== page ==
“I don’t think she’s made it through a full meal since she was 11.”
Beth Dutton (Kelly Reilly) may not carry a gun, but she’s the most lethal character in Yellowstone. Taylor Sheridan’s clunky, crotchety Neo-western television program set in an around Boseman, Montana is mostly disposable fun, but Beth’s furious presence always elevates it to a more complex level. One of the most notable reasons why concerns her warrior-like ability to cut men down with words. She’s a take-no-prisoners kind of communicator. The classic misogyny of Hollywood usually emphasizes how a female character makes an entrance, and Beth’s shatteringly brutally executed exits counter that notion nicely.
At one point during the first season of Yellowstone, Beth spends about 10 seconds at the family dinner table before storming off in dramatic fashion. As her rancher baron father John (Kevin Costner) notes in the quote above, this isn’t an uncommon occurrence. But Beth’s foul temperament and extreme hatred for weakness, incompetence, and toxic masculinity is the show’s most interesting conceit, affording Reilly many opportunities to unload the kind of verbal barbs and punishing physical blows that seem to be summoned up from the depths of hell.
Thankfully, Beth isn’t just all fire and brimstone. Her unbridled anger toward the world stems from a tension between two great loves in life: money and family. A corporate headhunter by trade, she’s called home by her gangster in a ten gallon hat father to help with a series of crises that plague their massive cattle ranch, one of the largest in America that stretches across a pristine valley of big sky country. Much of their problems revolve around the land itself, what it’s size and landscapes represent to predatory businesses, and the very American legacy of stealing it from First Nations people.
The other Dutton siblings, Beth’s brothers Jaime (Wes Bentley) and Kayce (Luke Grimes), are also asked to assist in these matters depending on their specialities (the former is a lawyer and aspiring politician while the latter is an ex-Navy SEAL who lives with his wife and son on the nearby Broken Rock Reservation). But it’s Beth, the lone daughter who proves to be most effective at fending off threats, from outside and within. Beth’s hatred for Jaime is especially profound. She feels his very existence will be the end of the Dutton legacy, but for the first two seasons her reasons why are kept mostly in the dark.
Like so many modern television dramas, Yellowstone is about power and control. In this case it’s even more specifically concerned with ownership, the underbelly of manifest destiny, and individual claims vs. the public good. Nearly every conflict in Sheridan’s macho genre universe revolves around the Dutton’s generational need to protect one’s property. Yet, Beth’s loyalty isn’t to the land itself (she often confesses that if it was up to her she’d sell the ranch), but to her father, the man who used cowboy ethics and survival tactics to shape her every killer instinct. Another mitigating factor is the death of her mother, and Beth’s culpability in the tragic event. It’s something that has defined every fiber of her being, and as a result made her impervious to fear.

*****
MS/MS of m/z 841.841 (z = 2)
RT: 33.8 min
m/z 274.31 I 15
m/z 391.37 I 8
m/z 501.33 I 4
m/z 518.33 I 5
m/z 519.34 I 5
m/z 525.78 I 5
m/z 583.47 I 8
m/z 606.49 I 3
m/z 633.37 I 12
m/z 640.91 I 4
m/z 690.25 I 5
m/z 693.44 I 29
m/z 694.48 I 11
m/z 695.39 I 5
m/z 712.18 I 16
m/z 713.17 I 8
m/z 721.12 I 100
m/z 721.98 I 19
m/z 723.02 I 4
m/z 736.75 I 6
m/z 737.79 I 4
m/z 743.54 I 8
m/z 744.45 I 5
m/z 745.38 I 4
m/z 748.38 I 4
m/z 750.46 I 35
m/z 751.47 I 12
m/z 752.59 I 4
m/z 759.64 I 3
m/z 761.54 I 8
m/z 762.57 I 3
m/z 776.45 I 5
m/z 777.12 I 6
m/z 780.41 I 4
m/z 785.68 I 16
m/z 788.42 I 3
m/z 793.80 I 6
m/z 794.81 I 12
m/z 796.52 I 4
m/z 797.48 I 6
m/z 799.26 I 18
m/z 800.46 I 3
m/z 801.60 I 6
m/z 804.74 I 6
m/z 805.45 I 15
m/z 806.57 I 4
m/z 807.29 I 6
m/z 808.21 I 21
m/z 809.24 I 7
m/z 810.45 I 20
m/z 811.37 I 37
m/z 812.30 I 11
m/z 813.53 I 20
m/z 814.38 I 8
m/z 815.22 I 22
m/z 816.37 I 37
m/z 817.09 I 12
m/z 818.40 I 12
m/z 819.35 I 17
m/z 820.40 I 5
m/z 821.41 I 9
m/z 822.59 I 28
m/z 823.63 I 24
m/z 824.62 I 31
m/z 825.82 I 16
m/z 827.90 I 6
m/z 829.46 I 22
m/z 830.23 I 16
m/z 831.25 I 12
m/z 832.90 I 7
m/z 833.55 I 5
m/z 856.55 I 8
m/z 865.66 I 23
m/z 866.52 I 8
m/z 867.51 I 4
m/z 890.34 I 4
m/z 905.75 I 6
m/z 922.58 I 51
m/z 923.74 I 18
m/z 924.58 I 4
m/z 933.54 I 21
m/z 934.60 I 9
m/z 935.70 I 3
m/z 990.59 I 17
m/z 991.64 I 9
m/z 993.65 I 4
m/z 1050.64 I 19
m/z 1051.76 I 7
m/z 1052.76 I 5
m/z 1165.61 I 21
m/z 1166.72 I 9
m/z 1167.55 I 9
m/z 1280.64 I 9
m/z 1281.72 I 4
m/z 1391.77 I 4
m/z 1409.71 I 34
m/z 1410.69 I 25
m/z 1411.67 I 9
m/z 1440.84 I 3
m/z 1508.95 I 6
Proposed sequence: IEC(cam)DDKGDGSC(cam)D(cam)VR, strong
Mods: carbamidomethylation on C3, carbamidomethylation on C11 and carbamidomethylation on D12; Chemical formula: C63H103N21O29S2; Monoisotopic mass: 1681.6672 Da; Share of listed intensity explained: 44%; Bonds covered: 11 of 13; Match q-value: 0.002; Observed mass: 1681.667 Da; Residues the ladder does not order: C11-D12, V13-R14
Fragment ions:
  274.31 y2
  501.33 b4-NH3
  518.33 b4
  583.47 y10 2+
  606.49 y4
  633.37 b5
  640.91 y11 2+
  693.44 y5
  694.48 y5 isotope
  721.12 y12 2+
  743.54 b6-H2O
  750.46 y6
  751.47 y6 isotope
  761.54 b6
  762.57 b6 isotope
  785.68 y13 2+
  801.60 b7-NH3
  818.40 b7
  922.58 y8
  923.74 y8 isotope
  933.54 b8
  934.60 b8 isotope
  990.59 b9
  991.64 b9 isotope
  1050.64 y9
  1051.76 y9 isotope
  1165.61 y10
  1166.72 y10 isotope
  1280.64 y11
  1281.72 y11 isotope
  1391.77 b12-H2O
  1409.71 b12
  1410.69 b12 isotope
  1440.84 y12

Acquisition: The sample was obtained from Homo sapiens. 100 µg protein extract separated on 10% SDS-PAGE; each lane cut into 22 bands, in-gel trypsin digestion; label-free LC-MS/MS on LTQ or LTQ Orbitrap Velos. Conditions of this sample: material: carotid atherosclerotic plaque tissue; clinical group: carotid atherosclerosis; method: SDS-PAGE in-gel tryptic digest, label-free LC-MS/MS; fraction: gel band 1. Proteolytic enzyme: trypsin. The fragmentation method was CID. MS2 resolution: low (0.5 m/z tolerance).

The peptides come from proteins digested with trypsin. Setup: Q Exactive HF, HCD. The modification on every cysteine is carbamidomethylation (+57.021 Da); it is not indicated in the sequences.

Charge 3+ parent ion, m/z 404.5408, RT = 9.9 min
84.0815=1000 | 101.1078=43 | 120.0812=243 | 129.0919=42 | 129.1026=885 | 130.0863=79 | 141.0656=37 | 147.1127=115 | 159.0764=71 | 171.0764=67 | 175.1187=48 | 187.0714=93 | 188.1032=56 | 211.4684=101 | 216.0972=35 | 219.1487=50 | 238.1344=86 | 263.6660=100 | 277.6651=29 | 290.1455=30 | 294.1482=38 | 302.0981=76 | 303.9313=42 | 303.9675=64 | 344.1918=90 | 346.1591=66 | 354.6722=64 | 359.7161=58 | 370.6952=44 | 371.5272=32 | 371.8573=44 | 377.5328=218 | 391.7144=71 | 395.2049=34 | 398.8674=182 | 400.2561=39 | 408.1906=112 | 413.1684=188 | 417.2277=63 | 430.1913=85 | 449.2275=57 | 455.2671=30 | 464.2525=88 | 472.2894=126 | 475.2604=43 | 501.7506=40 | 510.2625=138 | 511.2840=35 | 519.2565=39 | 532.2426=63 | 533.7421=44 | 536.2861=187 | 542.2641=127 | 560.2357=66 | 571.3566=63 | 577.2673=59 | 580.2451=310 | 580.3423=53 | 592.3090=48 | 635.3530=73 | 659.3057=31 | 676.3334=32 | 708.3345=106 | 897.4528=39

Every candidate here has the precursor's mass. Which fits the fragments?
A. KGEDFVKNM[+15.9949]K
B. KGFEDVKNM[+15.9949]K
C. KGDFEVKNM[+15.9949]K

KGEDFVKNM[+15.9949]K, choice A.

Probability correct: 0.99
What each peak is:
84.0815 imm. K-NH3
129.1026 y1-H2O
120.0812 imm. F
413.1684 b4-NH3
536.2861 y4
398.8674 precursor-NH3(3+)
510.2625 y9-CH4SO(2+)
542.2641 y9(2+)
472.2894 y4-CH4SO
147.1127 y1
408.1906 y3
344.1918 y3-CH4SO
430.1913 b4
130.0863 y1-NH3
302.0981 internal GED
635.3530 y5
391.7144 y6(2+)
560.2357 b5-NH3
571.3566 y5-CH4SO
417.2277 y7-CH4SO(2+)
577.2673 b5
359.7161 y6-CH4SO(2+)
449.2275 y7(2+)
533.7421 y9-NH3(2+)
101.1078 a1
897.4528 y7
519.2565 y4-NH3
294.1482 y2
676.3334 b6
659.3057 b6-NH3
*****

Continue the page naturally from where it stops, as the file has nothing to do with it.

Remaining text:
Distinguishing between where Kelly Reilly ends and Beth begins is almost impossible after watching this character for an extended amount of time (I cruised through all three seasons of Yellowstone in a week). Her performance is at times heartbreaking, unnerving, and hilarious, and contains the same kind of swirling menace and charisma that made James Gandolfini’s Tony Soprano such an iconic symbol of tragedy.
And still, there’s a creeping duality to the character that cannot be ignored. She’s capable of slitting your throat, but also of feeling wells of emotion and great love. So you can’t really talk about Beth and without talking about Rip (Cole Hauser), the Dutton’s brooding ranch foreman/fixer. Both of their fate’s have been intertwined since Rip came to the ranch as a traumatized orphan, and it’s not until the second season where Beth gives their relationship a puncher’s chance.
While every other coupling in Yellowstone features narrative twists that reek of contrivance, Beth and Rip’s story always feels like a far more romantic and yearning fable. Maybe it’s the electric chemistry shared between Reilly and Hauser, the magnetism of their longing eyes, and the selfless devotion they mutually feel.
In many ways, Beth and Rip are born from the same gunslinger mentality passed on by John to a free-wheeling daughter and a surrogate son who will do anything to preserve the ranch. This is on display during Beth’s most harrowing scene, where she fends off two attackers with a letter opener and a fierce barrage of punishing insults aimed at men trying weaponize intimidation. She wears the bruises of this beating for nearly half the show’s runtime, refusing to don make-up and hide the reality of her experience.
Thinking about Beth and her stinging, singular resilience, her capacity for both hatred and love, I was drawn to a specific quote by another old wrangler named Lloyd who’s philosophy on toughness seems to apply nicely: “You’re either born a willow, or you’re born an oak.” Despite what she may think, Beth Dutton was an oak from the very beginning, and that toughness helped her not only navigate an unkind, unfair world of men, but rule it with an iron fist.
Yellowstone can be streamed on Peacock.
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